Phoenix caespitosa Chiov., Fl. Somala 1: 317 (1929)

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Phoenix caespitosa was described from Somalia (Chiovenda 1929) where it is found in the Sanaag, Nugaal and Bari regions of the north. Moore (1971b) noted a caespitose Phoenix taxon, growing with Livistona carinensis (Chiov.) J. Dransf. & N. W. Uhl, near Bankouale in Djibouti, which he attributed to R caespitosa. This report is not substantiated with a voucher specimen. Across the Gulf in the Arabian peninsula, Collenette (1985) recorded the species fairly widespread in the Asir and southern Hijaz of Saudi Arabia. The synonymous taxon, P. arabica Burret, was recorded from the Yemeni Arab Republic (Burret 1943). (Barrow, S.C. 1998: A Monograph of Phoenix L. (Palmae: Coryphoideae))A


  • Phoenix caespitosa is a dwarf palm described by Chiovenda (1929) from Somalia, and later recorded from Saudi Arabia and Yemeni Arab Republic. Of the many names published for Phoenix palms in Africa most refer to the polymorphic species P. reclinata. However, I consider P. caespitosa to be a distinct species. Staminate flower petals of P. caespitosa are rounded apically, as against the acute to acuminate petal apices of staminate flowers of P. reclinata. (Barrow, S.C. 1998: A Monograph of Phoenix L. (Palmae: Coryphoideae))A

Biology And Ecology

  • In dry wadis, semi-desert bushland and rocky crevices and ravines up to 900 m in Somalia (Thulin 1995), up to 1950 m in Saudi Arabia (Collenette 1985). The species is often found in extensive thickets. (Barrow, S.C. 1998: A Monograph of Phoenix L. (Palmae: Coryphoideae))A

Common Name

  • SOMALIA. Balmo, mayro/mairu (plant), awang (fruit) (Somali), [Abdi Shire (pers. comm.)]. YEMEN. Schottob (Hadjeih), Schegja (Ussil), [Burret (1943)]. (Barrow, S.C. 1998: A Monograph of Phoenix L. (Palmae: Coryphoideae))A


  • The fruits of P. caespitosa have a sweet and moist mesocarp layer, making them much sought after by animals including humans in Somalia (Abdi Shire, pers. comm.). (Barrow, S.C. 1998: A Monograph of Phoenix L. (Palmae: Coryphoideae))A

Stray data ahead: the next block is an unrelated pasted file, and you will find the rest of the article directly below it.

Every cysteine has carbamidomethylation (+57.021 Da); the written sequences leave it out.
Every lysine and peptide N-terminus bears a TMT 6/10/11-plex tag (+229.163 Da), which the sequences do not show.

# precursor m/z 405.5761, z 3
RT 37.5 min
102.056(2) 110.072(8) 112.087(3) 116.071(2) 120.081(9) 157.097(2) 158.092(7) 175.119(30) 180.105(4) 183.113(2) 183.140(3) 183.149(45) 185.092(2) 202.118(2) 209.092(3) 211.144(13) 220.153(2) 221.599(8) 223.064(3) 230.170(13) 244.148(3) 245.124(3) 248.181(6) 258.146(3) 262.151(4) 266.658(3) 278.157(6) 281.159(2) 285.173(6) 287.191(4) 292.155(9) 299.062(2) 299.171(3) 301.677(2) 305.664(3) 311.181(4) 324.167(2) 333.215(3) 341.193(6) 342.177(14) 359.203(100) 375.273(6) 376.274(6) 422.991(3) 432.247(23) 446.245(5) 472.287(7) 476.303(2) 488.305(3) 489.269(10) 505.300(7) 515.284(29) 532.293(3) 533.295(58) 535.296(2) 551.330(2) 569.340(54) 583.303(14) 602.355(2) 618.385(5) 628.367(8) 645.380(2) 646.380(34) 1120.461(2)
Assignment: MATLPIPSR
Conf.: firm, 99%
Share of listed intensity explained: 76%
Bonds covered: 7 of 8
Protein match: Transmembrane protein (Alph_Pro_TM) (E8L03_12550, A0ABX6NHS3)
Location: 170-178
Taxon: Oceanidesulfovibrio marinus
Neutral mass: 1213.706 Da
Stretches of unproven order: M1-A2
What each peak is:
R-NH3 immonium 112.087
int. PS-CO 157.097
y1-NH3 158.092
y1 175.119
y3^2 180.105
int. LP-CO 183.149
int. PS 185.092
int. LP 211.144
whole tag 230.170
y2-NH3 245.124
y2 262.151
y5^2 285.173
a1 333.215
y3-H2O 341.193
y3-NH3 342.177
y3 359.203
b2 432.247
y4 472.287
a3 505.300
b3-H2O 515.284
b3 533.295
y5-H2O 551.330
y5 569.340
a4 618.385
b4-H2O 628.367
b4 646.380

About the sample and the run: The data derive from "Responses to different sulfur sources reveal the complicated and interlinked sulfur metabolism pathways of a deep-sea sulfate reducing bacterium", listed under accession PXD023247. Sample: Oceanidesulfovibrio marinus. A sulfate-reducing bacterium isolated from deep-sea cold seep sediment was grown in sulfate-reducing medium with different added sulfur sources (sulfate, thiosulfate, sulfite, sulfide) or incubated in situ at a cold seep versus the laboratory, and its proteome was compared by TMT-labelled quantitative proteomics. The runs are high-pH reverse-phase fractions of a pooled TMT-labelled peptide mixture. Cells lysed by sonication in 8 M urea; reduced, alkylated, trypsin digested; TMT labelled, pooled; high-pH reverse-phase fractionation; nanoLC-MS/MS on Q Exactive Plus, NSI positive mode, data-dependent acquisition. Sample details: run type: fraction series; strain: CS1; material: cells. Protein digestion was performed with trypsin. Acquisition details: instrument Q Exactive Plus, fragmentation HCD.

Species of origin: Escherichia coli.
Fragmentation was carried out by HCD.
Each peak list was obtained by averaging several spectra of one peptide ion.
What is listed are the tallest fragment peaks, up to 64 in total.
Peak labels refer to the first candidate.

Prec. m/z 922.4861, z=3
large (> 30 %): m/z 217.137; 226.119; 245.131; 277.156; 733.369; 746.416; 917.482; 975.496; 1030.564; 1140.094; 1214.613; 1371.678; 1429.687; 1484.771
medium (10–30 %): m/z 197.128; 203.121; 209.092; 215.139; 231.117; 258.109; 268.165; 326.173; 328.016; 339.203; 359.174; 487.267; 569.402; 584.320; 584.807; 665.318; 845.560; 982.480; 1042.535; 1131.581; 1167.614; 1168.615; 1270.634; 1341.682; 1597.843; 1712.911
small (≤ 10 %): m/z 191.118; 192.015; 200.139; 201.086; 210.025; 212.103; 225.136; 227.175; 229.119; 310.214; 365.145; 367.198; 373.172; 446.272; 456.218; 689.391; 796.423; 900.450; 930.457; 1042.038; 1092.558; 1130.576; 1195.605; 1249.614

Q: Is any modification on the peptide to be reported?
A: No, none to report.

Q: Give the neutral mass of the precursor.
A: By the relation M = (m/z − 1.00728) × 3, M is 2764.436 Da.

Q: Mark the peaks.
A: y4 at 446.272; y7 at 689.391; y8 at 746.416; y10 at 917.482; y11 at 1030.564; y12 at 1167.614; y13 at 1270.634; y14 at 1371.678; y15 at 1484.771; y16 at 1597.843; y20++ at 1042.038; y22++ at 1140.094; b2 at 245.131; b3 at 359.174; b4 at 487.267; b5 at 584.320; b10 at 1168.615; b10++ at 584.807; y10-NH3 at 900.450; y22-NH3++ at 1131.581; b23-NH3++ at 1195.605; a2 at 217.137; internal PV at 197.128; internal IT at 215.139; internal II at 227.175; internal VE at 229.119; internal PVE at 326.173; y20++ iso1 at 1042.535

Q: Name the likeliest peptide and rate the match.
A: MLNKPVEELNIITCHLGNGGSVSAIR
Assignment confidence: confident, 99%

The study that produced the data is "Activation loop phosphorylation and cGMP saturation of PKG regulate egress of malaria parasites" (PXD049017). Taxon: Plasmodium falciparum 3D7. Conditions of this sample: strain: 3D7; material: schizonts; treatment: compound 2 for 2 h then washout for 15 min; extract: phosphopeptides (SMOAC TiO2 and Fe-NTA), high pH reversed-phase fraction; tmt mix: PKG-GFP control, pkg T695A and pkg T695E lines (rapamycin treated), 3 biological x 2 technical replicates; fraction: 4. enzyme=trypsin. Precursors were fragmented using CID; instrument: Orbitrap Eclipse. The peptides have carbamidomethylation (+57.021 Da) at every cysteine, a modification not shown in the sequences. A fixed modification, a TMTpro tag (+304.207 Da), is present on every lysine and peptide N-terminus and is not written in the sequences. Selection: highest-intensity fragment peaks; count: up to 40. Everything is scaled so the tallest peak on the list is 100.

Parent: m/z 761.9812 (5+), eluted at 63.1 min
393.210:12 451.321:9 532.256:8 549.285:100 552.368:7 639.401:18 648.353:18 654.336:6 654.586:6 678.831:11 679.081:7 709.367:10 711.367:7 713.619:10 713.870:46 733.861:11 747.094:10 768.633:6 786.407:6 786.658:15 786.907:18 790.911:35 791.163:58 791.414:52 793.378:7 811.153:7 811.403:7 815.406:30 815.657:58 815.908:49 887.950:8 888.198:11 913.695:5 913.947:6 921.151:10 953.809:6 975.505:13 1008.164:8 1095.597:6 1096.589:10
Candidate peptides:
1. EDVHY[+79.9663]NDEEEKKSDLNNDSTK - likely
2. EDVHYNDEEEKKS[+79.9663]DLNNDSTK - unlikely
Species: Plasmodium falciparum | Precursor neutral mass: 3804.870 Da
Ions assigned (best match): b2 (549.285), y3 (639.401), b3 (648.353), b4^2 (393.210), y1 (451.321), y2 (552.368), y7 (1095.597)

• Stemless palm, clustering to form extensive thickets. Leaves to 3 m long; acanthophylls ± regularly arranged in one plane of orientation, to c. 13 on each side of rachis, to 8 cm long; leaflets ? irregularly arranged in one to two planes of orientation, often fascicled proximally, c. 20 - 50 on each side of rachis, 15 - 50 x 0.8 - 1.5 cm, narrowing to a sharp point, stiff, glaucous; lamina concolorous, drying pale green. Staminate inflorescences erect; prophyll coriaceous, splitting twice between margins, to c. 40 x 3- 4 cm; peduncle to c. 50 x 1.2 cm; rachillae c. 60 in number, to 15 cm long. Staminate flowers with calyx cupule 2 mm high; petals 4 - 6 x 3 mm, with rounded apices. Pistillate inflorescences erect; prophyll not seen; peduncle to c. 40 cm long; rachillae c. 15 in number, occasionally branched to one order, to 24 cm long. Pistillate flowers with calyx cupule 2 - 3 mm high; petals 3 - 4 x 4 mm. Fruit sphaeroid-ovoid, 10 - 16 x 8 - 12 mm, ripening deep orange to purplish-brown, with fleshy, sweet, edible mesocarp. Seed ovoid, 12 x 8 x 8 mm; embryo lateral opposite raphe; endosperm homogeneous. (Barrow, S.C. 1998: A Monograph of Phoenix L. (Palmae: Coryphoideae))A

Materials Examined

  • SOMALIA. Migiurtini coast, between 'Ereri Jelleho' and 'Martisor Dinsai', 31 May 1924 (ster.), Puccioni & Stefanini 659 (FT!); Hamur to Gombeia, 26 June 1924, Puccioni & Stefanini 926 (stam.), 927 (pist.) (FT!); Iskushuban, c. 10˚16'N, 50˚14'E, c. 280 m alt., 7 July 1980 (pist.), Gillett 23055 (K!); Halin Tug, 26 Oct. 1944 (pist.), Glover & Gilliland 236 (K!); 31 km N of Carin, c. 17 km S of Bosaso, 8Jan. 1973 (stam.), Bally & Melville 15690 (K!); between Bosaso and Karin, 11˚05'N, 49˚10'E, 100 - 300 m alt., 12Jan. 1995 (ster.), Thulin et al. 9016 (K!, UPS). (Barrow, S.C. 1998: A Monograph of Phoenix L. (Palmae: Coryphoideae))A


    A. Barrow, S.C. 1998: A Monograph of Phoenix L. (Palmae: Coryphoideae)